Realism is only part of the trend. As regards meaning, science is a question, not an answer. So the current approach to culture is critical not affirmative. Stories and heroes alike become a battleground of ideas, rather than an investigation of the human condition.

Heroes illustrate the values of their time and give us a sense of our past

Superheroes maintain the attributes of traditional heroes but are grounded in reality. Their stories begin with chemical experiments gone wrong (the Hulk) or wealth that gives them access to gadgetry that makes them godlike (Batman or Ironman). They have become rhetorical devices in political rather than human debates. Batman vs Superman, a film as bad as it sounds, pits Batman’s punitive understanding of justice with Superman’s – supposedly – Socratic conception of it. Both men are moral in their own way but what separates them is an idea.

Heroic archetypes remain. But our faith in them does not. We now criticise the very possibility of heroes. Because as stories are retold, heroes become villains and vice versa. Robinson Crusoe’s self-made relatively decent man is mirrored in the revolting exploits of the self-made but morally bankrupt Wolf of Wall Street. The moral dubiousness surrounding this archetype mirrors the more political doubt of historical figures that have recently come under attack like Churchill and Gandhi.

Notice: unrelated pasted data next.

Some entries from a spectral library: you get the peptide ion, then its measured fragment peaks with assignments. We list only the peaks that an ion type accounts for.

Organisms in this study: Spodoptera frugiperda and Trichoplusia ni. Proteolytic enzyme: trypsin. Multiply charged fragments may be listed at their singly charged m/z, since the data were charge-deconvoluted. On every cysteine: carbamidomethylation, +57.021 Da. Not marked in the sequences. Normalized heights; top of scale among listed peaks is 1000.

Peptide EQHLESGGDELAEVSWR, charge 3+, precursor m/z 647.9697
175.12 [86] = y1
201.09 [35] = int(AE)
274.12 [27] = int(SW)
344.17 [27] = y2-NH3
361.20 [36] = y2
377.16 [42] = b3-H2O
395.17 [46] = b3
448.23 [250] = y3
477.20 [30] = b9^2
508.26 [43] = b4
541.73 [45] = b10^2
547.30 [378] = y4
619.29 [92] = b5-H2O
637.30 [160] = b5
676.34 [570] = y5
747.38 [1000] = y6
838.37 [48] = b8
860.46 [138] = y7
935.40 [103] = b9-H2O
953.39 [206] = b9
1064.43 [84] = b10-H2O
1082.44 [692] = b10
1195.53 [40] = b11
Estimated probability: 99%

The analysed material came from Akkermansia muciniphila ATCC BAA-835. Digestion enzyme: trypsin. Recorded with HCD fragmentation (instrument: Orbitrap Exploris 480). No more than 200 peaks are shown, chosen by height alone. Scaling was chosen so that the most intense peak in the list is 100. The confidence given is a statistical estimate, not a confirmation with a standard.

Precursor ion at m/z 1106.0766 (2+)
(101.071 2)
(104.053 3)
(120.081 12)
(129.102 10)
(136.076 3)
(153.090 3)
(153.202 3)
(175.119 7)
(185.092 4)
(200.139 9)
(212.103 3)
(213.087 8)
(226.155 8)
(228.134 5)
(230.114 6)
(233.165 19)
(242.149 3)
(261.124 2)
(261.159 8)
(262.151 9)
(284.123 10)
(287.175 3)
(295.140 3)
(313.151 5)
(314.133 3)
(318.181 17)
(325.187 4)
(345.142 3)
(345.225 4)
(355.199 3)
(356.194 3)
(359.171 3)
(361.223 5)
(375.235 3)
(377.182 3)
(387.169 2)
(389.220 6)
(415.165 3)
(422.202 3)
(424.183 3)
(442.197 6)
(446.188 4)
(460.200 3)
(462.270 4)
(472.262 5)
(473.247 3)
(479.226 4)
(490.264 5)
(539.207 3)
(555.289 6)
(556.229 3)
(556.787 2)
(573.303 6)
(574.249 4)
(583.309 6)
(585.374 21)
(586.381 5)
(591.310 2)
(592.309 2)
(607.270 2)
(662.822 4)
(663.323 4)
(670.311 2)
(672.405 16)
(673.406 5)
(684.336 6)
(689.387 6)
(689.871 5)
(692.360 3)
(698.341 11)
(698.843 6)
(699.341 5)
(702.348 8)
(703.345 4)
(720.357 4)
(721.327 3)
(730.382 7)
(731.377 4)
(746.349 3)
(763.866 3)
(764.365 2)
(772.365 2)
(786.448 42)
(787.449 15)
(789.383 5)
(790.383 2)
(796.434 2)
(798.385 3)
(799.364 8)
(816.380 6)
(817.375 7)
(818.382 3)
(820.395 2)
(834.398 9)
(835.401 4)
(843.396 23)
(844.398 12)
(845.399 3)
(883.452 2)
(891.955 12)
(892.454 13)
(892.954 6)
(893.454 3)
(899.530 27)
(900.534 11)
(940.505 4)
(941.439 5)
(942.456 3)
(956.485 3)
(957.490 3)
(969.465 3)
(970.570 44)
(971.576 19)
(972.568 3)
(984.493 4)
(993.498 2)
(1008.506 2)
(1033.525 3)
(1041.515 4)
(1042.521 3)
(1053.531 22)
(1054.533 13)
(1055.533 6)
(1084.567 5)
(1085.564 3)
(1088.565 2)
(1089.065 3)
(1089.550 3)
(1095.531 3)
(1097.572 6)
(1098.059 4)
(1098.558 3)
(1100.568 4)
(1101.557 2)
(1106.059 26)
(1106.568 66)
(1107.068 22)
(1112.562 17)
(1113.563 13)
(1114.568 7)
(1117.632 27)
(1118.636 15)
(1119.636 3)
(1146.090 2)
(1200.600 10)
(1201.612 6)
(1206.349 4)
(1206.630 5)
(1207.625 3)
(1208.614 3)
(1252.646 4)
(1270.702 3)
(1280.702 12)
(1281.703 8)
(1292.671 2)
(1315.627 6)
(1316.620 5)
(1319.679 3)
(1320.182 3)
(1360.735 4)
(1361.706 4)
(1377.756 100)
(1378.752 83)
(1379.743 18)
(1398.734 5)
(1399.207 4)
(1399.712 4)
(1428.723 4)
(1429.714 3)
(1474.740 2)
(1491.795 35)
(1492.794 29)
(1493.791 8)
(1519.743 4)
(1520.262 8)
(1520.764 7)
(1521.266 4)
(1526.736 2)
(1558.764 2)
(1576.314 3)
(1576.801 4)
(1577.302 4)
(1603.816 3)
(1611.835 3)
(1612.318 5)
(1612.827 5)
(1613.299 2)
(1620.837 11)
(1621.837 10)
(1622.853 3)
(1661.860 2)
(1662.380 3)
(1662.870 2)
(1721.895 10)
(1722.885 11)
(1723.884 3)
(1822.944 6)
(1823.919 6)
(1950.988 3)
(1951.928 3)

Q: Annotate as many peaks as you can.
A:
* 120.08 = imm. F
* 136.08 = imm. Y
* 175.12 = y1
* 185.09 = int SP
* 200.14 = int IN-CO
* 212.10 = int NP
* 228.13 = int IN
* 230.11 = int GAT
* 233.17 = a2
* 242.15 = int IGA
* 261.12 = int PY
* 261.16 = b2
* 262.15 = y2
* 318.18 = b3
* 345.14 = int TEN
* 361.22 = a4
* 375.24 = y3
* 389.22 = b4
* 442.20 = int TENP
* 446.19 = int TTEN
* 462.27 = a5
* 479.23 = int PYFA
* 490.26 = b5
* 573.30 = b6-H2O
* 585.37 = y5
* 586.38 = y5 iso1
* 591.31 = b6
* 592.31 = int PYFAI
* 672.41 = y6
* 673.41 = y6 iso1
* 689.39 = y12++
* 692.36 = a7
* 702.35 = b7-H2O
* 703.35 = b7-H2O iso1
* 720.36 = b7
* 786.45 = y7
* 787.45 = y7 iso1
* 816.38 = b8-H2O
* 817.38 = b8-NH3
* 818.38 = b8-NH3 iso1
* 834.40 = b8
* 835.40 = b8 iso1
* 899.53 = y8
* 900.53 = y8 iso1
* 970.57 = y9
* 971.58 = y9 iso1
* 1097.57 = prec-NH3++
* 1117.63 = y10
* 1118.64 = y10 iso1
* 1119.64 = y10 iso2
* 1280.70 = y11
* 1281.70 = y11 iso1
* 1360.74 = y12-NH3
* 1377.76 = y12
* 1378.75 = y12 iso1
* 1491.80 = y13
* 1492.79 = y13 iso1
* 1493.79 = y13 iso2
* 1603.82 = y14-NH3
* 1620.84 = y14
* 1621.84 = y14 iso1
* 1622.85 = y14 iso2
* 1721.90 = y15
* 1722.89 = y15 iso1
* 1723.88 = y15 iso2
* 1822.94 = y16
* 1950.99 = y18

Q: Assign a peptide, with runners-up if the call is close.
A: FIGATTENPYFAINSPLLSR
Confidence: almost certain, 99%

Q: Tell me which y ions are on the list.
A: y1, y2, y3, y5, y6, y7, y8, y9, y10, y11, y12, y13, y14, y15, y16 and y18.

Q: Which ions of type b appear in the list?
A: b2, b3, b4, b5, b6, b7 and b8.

The politicisation of heroes has made us uncertain and divided

TV shows like Game of Thrones have raised this critique to its greatest height. By imposing the nihilism of modernity onto an age of heroes, it demolishes what would have been the ideal of the fantasy genre – virtue and nobility. The wily and self-serving Lannister family benefit while the virtuous Starks are killed or exiled. In the end, all comes good, but only thanks to a ludicrous leap of the imagination that had its audience reeling – no longer able to suspend its disbelief.

Nothing is true. All we are certain of is the need to question.

But what are we left with? What is our zeitgeist?

The cynical, whisky-soaked poet-cum-journalist Ted Wallace, the protagonist of Stephen Fry’s The Hippopotamus, has the answer ­– different and special. Our culture rewards it, feeds off it, breathes it. Our heroes are demi-gods with superhuman powers, genius detectives and, painful though it is to admit, activists.

Consider the films that make up the Oscar nomination lists – along with the weaselly speeches that each winner invariably has given – over the last ten years – Black Panther, The Danish Girl, Dallas Buyers Club. Every one propagating its own idea of heroism and justice.

Ted Wallace’s description of our society needs an addition – self-reliance. Egocentrism.

Heroes illustrate the values of their time and give us a sense of our past. But a society in a state of uncertainty such as ours can only rely on sectional heroes, defined by self-centred progressivism. The iconoclasm of the recent past is rooted in this self-doubt. The politicisation of heroes has made us uncertain – divided.